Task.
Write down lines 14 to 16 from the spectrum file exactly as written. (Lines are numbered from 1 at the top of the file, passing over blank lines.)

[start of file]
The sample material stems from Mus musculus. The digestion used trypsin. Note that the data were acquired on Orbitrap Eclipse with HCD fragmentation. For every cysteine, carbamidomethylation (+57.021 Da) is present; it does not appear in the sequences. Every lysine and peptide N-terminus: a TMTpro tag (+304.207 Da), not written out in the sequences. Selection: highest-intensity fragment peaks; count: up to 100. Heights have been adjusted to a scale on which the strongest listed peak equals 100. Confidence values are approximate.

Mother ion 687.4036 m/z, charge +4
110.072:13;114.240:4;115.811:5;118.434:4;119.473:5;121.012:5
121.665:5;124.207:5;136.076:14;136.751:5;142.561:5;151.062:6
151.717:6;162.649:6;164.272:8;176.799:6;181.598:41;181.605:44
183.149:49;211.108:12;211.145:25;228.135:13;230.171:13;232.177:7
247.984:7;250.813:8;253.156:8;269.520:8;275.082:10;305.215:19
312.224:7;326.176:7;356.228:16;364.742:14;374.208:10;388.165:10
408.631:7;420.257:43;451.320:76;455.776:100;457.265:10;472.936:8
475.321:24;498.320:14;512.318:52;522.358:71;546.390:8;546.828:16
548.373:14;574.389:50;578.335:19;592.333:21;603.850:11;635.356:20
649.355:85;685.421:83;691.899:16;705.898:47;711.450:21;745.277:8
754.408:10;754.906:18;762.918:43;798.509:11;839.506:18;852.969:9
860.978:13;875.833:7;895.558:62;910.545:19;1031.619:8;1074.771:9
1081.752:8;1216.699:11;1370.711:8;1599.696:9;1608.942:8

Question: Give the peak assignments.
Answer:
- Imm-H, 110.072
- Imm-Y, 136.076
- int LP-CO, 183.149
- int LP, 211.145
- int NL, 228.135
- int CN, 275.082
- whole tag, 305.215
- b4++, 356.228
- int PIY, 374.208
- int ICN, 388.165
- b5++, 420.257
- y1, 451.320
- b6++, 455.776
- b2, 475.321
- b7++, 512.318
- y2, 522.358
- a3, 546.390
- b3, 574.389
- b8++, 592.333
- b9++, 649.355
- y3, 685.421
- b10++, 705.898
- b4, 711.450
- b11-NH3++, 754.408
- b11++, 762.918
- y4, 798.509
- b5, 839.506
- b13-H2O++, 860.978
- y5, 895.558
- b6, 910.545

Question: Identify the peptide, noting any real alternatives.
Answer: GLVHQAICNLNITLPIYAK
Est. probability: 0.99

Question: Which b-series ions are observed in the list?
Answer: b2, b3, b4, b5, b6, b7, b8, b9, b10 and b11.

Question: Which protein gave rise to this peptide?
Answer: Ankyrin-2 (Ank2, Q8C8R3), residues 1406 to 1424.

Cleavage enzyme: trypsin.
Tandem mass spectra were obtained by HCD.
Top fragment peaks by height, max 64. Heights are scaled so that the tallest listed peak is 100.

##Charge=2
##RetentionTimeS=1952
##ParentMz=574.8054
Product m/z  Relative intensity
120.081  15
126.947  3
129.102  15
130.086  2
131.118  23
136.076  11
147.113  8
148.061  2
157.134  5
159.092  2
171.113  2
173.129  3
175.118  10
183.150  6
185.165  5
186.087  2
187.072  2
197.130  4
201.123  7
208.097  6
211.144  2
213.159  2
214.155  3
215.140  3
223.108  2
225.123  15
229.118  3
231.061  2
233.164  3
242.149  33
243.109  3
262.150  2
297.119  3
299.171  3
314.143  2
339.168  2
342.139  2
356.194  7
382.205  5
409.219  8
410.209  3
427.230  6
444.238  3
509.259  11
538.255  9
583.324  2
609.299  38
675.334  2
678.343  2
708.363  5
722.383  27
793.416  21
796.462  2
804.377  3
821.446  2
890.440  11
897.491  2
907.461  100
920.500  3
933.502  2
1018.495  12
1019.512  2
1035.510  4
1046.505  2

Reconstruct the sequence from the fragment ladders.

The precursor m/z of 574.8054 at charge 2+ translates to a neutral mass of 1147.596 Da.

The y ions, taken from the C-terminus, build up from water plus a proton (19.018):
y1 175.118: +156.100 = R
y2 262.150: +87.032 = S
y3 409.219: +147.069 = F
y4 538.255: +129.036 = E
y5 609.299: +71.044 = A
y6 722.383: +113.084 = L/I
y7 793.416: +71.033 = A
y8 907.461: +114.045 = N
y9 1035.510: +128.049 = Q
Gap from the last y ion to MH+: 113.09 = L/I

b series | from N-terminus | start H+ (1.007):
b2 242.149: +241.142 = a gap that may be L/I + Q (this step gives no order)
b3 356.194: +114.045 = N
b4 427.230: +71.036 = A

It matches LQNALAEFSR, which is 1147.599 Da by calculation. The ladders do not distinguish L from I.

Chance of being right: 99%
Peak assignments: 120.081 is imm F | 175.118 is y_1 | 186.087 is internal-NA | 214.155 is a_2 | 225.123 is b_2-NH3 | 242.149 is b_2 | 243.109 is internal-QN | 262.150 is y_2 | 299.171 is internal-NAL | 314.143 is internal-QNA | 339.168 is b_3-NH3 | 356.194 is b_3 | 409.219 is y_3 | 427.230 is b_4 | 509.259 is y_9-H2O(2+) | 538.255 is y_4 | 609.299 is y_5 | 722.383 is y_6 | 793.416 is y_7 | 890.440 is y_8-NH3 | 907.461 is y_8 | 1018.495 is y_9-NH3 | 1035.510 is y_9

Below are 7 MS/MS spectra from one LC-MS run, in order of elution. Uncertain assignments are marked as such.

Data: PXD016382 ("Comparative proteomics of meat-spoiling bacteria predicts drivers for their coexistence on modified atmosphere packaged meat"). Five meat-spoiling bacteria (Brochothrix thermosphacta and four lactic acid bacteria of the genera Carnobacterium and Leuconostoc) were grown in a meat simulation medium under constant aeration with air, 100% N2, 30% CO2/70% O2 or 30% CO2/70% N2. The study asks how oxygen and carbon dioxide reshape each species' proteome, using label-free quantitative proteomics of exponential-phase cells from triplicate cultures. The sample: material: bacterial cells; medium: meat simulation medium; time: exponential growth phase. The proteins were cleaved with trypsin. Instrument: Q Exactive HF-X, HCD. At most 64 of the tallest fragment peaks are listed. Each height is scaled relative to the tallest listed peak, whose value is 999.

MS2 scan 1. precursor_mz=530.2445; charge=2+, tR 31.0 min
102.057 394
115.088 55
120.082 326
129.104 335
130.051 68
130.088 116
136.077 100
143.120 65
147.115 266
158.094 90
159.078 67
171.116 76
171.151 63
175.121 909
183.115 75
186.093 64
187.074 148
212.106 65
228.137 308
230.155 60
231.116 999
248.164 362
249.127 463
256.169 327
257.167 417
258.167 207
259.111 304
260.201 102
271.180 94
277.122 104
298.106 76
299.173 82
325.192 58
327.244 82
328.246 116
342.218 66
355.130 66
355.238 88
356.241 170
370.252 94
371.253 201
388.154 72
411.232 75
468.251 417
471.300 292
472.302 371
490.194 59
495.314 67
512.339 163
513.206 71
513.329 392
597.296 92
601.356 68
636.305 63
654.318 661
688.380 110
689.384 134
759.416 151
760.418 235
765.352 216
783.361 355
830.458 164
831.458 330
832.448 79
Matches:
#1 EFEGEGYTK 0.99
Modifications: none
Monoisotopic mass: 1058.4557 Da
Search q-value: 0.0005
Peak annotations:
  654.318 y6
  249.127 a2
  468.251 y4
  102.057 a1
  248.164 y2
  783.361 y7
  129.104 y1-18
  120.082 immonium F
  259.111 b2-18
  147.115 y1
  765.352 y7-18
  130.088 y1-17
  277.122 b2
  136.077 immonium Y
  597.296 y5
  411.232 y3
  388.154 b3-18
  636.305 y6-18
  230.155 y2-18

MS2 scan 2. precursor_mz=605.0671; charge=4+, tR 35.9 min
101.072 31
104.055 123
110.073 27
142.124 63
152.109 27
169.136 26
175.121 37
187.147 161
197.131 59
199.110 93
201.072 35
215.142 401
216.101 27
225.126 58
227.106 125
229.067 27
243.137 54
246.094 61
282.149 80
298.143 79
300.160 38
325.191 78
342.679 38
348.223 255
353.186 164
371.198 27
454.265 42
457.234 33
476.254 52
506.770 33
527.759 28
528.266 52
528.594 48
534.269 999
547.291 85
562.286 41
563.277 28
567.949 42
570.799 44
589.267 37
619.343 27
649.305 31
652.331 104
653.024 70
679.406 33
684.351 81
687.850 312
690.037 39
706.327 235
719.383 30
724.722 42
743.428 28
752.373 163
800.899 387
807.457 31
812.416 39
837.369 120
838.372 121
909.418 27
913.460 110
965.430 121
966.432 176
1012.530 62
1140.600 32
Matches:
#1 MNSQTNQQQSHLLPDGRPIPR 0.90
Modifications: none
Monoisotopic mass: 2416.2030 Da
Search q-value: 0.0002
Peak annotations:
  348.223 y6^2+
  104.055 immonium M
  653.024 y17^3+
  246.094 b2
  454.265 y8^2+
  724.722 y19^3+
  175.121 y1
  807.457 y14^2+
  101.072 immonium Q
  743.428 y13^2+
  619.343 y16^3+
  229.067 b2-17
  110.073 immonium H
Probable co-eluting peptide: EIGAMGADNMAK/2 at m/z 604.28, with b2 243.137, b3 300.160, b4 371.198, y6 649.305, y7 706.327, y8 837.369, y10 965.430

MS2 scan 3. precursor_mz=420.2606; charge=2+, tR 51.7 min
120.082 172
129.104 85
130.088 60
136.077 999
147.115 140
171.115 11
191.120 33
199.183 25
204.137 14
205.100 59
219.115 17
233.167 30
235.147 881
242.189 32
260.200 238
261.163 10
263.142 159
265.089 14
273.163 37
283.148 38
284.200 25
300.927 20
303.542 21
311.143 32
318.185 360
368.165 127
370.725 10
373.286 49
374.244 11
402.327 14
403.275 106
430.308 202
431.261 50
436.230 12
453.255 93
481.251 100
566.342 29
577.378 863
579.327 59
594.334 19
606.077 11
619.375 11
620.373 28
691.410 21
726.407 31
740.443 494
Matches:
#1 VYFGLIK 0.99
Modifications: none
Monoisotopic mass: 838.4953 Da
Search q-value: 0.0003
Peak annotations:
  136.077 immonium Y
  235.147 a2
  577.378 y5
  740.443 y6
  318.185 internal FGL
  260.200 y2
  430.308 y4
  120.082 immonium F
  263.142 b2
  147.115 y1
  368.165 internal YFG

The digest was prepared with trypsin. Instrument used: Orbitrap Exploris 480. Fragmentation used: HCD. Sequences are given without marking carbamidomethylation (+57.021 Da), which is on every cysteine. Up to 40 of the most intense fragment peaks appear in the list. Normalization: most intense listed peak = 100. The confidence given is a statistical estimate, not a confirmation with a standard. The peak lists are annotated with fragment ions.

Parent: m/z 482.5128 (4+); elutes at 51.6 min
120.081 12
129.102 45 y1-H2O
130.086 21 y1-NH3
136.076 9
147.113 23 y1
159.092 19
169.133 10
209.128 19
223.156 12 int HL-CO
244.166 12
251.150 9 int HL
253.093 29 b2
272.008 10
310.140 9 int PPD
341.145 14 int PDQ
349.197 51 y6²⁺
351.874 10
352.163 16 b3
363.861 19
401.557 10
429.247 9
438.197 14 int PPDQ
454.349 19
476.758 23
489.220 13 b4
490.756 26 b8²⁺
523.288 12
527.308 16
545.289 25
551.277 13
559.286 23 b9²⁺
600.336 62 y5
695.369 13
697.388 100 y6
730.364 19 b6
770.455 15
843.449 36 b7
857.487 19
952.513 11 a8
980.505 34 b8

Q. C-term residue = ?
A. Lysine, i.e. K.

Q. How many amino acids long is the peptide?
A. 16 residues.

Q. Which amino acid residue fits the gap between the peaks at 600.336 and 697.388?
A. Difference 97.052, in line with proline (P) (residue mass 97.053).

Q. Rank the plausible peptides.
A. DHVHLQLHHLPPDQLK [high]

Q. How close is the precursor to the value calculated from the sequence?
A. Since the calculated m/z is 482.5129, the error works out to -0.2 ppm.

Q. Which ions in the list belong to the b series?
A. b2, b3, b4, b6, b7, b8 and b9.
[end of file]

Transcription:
860.978:13;875.833:7;895.558:62;910.545:19;1031.619:8;1074.771:9
1081.752:8;1216.699:11;1370.711:8;1599.696:9;1608.942:8

Question: Give the peak assignments.